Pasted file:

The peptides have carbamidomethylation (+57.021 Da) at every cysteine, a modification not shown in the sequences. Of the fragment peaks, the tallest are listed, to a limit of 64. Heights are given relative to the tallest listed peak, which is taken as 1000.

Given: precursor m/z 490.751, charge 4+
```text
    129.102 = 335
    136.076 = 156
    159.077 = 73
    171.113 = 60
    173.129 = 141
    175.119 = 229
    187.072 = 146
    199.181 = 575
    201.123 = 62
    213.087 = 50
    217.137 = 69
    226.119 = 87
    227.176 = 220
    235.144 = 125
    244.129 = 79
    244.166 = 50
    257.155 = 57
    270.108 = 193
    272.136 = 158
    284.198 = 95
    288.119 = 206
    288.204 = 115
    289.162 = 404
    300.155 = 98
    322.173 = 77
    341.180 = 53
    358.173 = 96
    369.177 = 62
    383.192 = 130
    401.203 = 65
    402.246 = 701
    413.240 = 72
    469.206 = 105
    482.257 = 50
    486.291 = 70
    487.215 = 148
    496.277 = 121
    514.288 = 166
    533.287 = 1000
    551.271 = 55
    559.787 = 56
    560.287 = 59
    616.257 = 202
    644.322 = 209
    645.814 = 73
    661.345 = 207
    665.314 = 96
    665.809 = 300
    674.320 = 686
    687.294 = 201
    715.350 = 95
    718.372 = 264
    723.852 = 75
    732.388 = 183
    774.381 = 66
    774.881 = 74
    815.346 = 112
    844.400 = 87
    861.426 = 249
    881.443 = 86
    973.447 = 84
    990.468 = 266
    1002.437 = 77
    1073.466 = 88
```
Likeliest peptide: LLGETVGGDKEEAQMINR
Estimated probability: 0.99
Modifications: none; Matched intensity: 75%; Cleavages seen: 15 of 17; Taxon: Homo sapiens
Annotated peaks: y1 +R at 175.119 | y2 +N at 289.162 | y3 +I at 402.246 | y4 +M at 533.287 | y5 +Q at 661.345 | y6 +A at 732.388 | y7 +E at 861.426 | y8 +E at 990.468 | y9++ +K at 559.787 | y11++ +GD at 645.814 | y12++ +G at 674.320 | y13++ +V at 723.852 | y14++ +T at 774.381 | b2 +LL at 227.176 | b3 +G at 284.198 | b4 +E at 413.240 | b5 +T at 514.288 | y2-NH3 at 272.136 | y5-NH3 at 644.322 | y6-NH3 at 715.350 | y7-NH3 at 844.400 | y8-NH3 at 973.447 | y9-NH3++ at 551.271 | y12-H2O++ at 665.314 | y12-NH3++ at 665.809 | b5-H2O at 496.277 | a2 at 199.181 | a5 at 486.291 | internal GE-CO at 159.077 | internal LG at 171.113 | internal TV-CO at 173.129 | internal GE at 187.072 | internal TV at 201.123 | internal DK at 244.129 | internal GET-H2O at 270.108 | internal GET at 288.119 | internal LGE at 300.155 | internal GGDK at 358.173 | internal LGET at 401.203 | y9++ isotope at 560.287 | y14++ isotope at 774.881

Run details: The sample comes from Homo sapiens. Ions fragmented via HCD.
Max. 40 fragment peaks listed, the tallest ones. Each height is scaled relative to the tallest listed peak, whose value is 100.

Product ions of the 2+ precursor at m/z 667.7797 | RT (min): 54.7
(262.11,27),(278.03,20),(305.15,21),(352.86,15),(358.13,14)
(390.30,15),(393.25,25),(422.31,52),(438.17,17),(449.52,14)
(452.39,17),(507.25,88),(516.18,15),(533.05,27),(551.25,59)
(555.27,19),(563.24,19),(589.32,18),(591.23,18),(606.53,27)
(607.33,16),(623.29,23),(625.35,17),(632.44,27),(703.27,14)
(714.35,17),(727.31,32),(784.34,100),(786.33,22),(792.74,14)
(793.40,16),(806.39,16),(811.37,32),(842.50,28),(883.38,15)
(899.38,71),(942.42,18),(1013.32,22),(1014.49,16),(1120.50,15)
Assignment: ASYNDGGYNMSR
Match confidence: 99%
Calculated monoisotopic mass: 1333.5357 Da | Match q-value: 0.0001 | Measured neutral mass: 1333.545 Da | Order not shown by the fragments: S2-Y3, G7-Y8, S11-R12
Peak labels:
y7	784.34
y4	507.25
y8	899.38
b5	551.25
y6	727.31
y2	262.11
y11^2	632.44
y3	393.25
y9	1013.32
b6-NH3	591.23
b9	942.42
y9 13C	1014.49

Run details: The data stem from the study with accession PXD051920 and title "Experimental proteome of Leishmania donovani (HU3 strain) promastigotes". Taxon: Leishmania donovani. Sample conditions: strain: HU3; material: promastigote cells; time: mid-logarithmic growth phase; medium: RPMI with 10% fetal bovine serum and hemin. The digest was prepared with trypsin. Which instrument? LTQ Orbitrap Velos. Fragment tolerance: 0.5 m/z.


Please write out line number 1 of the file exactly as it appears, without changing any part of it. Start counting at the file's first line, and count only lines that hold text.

The peptides have carbamidomethylation (+57.021 Da) at every cysteine, a modification not shown in the sequences. Of the fragment peaks, the tallest are listed, to a limit of 64. Heights are given relative to the tallest listed peak, which is taken as 1000.